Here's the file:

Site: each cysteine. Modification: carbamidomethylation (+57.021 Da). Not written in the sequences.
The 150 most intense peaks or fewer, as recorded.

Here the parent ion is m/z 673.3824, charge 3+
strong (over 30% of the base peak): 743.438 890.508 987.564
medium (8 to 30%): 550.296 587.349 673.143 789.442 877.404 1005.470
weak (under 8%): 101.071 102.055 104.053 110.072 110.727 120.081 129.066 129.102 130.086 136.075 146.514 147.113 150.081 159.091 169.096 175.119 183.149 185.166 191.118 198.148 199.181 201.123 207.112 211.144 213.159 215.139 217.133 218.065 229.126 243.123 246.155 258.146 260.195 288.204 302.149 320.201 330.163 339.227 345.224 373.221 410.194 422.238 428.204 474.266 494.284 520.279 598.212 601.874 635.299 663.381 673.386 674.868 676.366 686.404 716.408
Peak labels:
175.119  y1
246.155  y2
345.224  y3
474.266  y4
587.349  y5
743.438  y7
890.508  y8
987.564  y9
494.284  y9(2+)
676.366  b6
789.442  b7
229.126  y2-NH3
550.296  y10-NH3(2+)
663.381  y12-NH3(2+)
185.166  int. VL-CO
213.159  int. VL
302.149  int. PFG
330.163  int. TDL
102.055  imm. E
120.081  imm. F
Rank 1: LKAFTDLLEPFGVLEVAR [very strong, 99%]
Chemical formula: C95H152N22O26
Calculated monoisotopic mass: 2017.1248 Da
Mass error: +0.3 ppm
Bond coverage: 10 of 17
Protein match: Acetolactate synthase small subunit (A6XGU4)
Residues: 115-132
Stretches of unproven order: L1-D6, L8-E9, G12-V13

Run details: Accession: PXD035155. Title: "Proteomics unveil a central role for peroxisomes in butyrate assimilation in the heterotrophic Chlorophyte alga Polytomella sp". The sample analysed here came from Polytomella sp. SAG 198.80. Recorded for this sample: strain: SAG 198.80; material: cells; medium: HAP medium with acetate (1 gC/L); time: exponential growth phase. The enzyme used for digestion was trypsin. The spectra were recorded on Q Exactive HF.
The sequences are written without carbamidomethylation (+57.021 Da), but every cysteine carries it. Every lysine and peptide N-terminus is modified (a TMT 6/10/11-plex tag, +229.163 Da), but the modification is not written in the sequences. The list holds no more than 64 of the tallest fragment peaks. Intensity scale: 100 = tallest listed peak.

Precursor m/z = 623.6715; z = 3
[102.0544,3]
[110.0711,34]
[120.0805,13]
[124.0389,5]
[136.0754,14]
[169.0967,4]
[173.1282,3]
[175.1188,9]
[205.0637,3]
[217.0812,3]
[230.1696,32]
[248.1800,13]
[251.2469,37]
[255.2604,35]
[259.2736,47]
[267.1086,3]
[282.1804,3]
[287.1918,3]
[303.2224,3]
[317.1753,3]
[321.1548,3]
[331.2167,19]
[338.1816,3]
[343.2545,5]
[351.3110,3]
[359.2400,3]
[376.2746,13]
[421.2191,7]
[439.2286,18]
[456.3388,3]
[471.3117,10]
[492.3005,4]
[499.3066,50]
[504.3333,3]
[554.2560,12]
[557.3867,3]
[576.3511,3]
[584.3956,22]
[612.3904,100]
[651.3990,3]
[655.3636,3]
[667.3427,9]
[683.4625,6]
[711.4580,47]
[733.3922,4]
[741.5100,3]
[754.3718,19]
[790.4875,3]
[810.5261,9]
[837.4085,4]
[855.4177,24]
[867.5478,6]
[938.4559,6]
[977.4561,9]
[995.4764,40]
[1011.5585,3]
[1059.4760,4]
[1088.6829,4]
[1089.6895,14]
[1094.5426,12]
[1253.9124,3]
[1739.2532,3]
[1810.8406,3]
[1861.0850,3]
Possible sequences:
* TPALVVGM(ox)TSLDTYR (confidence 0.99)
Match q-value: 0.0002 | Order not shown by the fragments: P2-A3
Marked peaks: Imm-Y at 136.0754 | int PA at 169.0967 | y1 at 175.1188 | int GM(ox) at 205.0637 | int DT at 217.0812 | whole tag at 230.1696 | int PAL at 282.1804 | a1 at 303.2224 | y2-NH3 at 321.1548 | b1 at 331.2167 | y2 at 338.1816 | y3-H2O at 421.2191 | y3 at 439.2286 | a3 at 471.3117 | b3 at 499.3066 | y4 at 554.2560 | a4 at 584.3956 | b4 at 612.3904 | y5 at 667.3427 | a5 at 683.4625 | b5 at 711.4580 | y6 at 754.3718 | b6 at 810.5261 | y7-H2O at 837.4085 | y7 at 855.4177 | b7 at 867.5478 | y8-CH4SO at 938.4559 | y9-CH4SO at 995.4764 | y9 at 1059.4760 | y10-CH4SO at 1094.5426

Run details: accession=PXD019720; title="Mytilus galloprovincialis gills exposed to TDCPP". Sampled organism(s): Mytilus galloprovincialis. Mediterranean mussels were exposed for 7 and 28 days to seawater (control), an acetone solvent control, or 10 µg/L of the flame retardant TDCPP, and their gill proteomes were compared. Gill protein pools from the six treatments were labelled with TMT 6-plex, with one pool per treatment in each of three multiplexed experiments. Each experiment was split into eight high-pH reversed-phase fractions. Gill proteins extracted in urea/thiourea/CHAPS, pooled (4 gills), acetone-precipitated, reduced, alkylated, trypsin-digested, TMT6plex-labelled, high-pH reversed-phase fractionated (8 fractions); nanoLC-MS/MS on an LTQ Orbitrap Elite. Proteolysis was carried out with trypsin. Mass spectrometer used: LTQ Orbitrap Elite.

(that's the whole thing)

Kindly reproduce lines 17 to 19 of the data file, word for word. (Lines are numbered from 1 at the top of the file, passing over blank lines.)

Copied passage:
676.366  b6
789.442  b7
229.126  y2-NH3